In a broader sense, the issue argued at the Court was the level of educational benefit school districts must provide to children with disabilities to ensure they are receiving the "free appropriate public education" guaranteed by the Individuals with Disabilities Education Act (IDEA). This is the first time that a major case on the meaning of FAPE has been heard by the Court since Rowley v. Board of Ed. (1982), which established that an IEP should provide "some educational benefit" and a reasonable amount of support, but not the best or most support available to a student. Since that time, IDEA legislation has surpassed the standard the Rowley case established. The most recent legislation calls for students with IEPs to have challenging academic standards and to have IEPs designed for the student to "make progress in the general education curriculum."
During the arguments of the Endrew F. case, it appeared likely that the Court would not mandate school districts be held financially responsible for parents' choices to enroll students in private institutions. The attorney for the Douglas County School District side argued that the current FAPE standard is acceptable and that a Supreme Court decision in favor of a much higher standard would "invite massive amounts of litigation" from parents. The attorney for Endrew F.'s side stated that IEPs should "be tailored (for students) to achieve a general educational curriculum at grade level" or "alternative benchmarks that are the highest possible achievable by the student." Justices in the case seemed to favor the language closer to current IDEA legislation requiring a program "aimed at significant educational progress in light of the child's circumstances." The arguments of the case and the Justice's inquiries show that the impact of the Court's decision will most likely be to unify the language and standards from previous Court cases and IDEA legislation to deliver a clearer definition of "free and appropriate public education."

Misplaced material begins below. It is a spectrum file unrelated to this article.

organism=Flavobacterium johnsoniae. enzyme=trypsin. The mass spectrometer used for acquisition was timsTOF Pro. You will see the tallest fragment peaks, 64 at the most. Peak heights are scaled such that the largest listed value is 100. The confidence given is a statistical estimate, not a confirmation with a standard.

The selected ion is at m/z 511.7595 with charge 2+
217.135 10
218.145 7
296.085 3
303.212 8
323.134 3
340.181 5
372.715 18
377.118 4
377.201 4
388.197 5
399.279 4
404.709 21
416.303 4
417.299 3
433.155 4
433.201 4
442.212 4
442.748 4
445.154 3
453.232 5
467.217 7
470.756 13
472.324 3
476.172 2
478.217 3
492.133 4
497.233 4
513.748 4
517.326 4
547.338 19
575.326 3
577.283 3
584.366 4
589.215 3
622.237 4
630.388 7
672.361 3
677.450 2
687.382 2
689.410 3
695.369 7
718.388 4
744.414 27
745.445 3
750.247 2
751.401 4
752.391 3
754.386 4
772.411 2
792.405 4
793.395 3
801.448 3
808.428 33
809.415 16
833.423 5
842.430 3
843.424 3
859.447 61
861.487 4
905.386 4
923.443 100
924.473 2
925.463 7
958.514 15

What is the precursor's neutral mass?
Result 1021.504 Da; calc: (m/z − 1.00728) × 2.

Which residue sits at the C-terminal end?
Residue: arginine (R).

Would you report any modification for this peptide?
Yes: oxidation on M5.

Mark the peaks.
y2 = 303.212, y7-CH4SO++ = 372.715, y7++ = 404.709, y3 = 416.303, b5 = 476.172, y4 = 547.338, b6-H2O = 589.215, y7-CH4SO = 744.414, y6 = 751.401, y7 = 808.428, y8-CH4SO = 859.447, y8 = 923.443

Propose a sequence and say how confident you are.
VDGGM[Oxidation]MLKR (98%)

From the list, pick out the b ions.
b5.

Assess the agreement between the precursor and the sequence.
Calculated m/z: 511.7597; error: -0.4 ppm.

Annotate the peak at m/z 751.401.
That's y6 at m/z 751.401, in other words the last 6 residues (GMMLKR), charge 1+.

The Supreme Court decision is expected this spring or summer. Following tradition, recent Supreme Court Justice nominee Neil Gorsuch is not expected to take part in a decision of a case previously argued should he be confirmed.
More information on the case can be found here:
- Endrew F. v. Douglas County School District (Bazelon Center for Mental Health)
- Justices grapple with proper standard for measuring educational benefits for children with disabilities (SCOTUS Blog)
- Endrew F v Douglas County School District No 15 827 (Scribd)
Alan Ellis, Academic Intervention Specialist